(For Laurie & Pat & Patrick & Tom & Ed & All…)
Life’s a Story We Tell Ourselves
One of the stories I tell myself is that it’s always time to begin again, like Mr Polly.
Last night (3rd May 2014) for the umpteenth time I watched the old b&w, entirely gimmickless, film The History of Mr Polly (based on the novel by the incomparable HGWells) which I first saw exactly sixty years ago to the day (or at least month) in Kingston, Surrey, one afternoon from Kingston Grammar School when we were studying it for final exams.
Mr Polly, dedicated to exploratious chivalraic menanderings and entranced by sesquippledan verboojuice — the kind you find, for instance, in Rabeloose — Mr Polly, c’est moi!
I am forever so grateful to that schooling.
And another story I got more recently from Stephen Covey who, at around the age of 70, is reported to have said, ‘the best is still to come…’ That’s a great story.
All these 3-score years I’ve spent a fair amount of time concocting a story about the way I imagine I am now… Lots of sub-stories that have come out variously in poems and novels, music & painting. Each separate story is told by a different part of what I choose to call my self. One of the stories I tell myself is that it’s worth spending time consciously making up stories of one kind or another.
In another of my stories I am always wondering what I’m going to be when I grow up.
One of the very greatest stories is Gurdjieff’s Beelzebub’s Tales to His Grandson, not to mention Meetings With Remarkable Men.
And I’ve told lots of stories to groups I’ve worked with — more and more as it became clear that the stories I told myself could be interpreted by others in their own way and help them to transform their lives too.
All life’s a story we tell ourselves. Another story I tell myself is that there’s no point in telling yourself a story if you’re not its hero/ine. Hero/ine in a humble/invisible/non-self-important kind of way — one that leads from the rear (Enneagram Top Form 8).
On courses, modelling on Wyatt Woodsmall, I tell a series of stories (or Guided Visualisations) about Old Sage-I and Apprentice-I. It’s entirely open to the listeners to figure out which of these shady characters is themselves. I change the story on the spot to include references to images members of the group will have come up with while we’ve been together.
Of course, one eventually discovers that all the people in the stories are aspects of self. The hero/ine is whoever you take it to be.
The Life House
Old-sage-I said to Apprentice-I, “You know there’s this ancient idea that the human-being is like a house. It’s interesting to think about your house as one with many rooms like that grand National Trust house we’ve just been to. It needs many servants to keep it going.”
“And lifts to take you to other levels,” said Apprentice-I.
“And lifts… and dumb waiters and many servants. Especially when the master and mistress are abroad and the servants are playing up.”
“How do we know this?” said Apprentice-I.
“By looking very carefully at what’s going on inside your house.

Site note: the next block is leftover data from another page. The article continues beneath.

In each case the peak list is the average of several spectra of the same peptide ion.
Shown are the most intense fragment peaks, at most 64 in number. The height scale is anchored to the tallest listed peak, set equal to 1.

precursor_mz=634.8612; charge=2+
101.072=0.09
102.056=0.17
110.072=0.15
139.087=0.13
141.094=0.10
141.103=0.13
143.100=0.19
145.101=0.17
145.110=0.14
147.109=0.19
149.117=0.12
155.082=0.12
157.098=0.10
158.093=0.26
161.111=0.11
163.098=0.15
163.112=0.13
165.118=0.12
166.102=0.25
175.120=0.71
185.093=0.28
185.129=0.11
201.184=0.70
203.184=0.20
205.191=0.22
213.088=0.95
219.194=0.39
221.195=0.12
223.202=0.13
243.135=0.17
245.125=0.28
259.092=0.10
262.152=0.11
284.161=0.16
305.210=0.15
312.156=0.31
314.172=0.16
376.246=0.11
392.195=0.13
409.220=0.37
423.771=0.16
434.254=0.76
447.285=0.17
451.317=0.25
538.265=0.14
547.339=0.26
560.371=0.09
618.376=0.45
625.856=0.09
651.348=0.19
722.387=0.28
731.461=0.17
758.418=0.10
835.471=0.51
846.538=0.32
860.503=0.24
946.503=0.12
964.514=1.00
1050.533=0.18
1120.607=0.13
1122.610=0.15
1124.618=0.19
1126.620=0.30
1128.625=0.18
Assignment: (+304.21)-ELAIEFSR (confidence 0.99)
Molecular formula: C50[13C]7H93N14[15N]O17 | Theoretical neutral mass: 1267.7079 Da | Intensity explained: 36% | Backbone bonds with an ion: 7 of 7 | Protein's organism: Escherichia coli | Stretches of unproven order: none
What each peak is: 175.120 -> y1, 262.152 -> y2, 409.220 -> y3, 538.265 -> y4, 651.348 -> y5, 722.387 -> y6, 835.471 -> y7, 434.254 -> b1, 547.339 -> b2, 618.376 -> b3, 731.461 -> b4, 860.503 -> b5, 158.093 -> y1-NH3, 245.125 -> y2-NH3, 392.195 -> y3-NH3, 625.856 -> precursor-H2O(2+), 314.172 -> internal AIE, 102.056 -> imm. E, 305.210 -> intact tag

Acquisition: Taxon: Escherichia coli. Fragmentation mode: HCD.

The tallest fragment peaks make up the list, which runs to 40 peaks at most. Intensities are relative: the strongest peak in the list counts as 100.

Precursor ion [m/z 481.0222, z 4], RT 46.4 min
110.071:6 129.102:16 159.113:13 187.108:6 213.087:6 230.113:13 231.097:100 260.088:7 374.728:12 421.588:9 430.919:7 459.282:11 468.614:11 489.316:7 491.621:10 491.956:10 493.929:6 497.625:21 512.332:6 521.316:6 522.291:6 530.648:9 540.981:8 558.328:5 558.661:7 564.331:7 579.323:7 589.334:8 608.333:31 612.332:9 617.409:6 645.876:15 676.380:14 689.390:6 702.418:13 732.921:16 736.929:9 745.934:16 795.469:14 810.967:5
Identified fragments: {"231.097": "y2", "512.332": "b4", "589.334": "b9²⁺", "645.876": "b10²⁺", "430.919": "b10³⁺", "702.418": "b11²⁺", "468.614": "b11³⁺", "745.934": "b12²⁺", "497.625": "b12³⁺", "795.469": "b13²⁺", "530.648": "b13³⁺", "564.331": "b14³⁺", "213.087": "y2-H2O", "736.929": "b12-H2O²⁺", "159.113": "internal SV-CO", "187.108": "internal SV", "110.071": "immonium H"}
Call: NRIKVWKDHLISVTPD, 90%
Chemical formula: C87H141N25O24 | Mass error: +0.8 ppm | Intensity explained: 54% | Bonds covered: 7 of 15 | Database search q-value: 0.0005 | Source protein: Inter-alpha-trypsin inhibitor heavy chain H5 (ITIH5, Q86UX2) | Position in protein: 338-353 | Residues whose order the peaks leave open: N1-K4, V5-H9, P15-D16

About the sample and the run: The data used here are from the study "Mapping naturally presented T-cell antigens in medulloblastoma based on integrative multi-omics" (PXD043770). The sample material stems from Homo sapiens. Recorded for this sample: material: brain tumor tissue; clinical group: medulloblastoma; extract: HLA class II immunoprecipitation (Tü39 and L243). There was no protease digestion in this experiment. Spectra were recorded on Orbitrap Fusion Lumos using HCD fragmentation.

♦ the butler is looking after the garden and making a real mess of it
♦ the gardener is doing the cooking
♦ the cook is polishing the shoes
♦ the chauffeur does the shopping and forgets his list
♦ the maid sweeps the dust under the carpet
♦ there are wild parties every night
“I see: my servants are not doing the jobs they are employed to do. It’s not good enough,” said Apprentice-I.
“You suddenly decide that until the master and mistress return you’ll take on the role of Deputy Steward. What will you do to sort out your unruly servants?”
“Call a meeting…”
“At the first opportunity…
♦ get the butler to agree to serve the meals
♦ have the gardener do the gardening
♦ get the shoe-boy to do the shoes
♦ make sure the maid does a proper job
♦ ban unruly parties
Ensure that every part of your house is run on sound lines…”
“Have all my servants perform as they should do…”
Old-sage-I had gone home to his house.
In the Forest
Old Sage-I and the Apprentice have been travelling for many days when it occurs to the Apprentice to say, “Now we’re in the middle of this deep dark forest, I realise that it is not at all clear to me what the purpose of our journey is…”
“The purpose,” said Sage-I, “is just whatever you conceive it to be—stay in the Here and Now and you will know just what it is…”
“In that case,” said the Apprentice, “I need to know where we are going to…”
“That’s not in the Here and Now,” said Sage-I. “Stay in the Here and Now and where we are going will not matter in the slightest…”
“Well, tell me exactly where we are here and now,” said the Apprentice, “so that I may get my bearings…”
“Wanting to know where you are is the result of wanting to join past with future—to establish some kind of seamless continuity which makes you wonder what has been and what is to come. Such a concern takes you out of the Here and Now. Stay right here in the Here and Now where past and future have no existence.” Sage-I continued: “Look at the patterns of shadows on the path. See the blue sky between the tops of the trees high above you and know that that’s all there is. And Love. And awareness. And certainty. And joy…”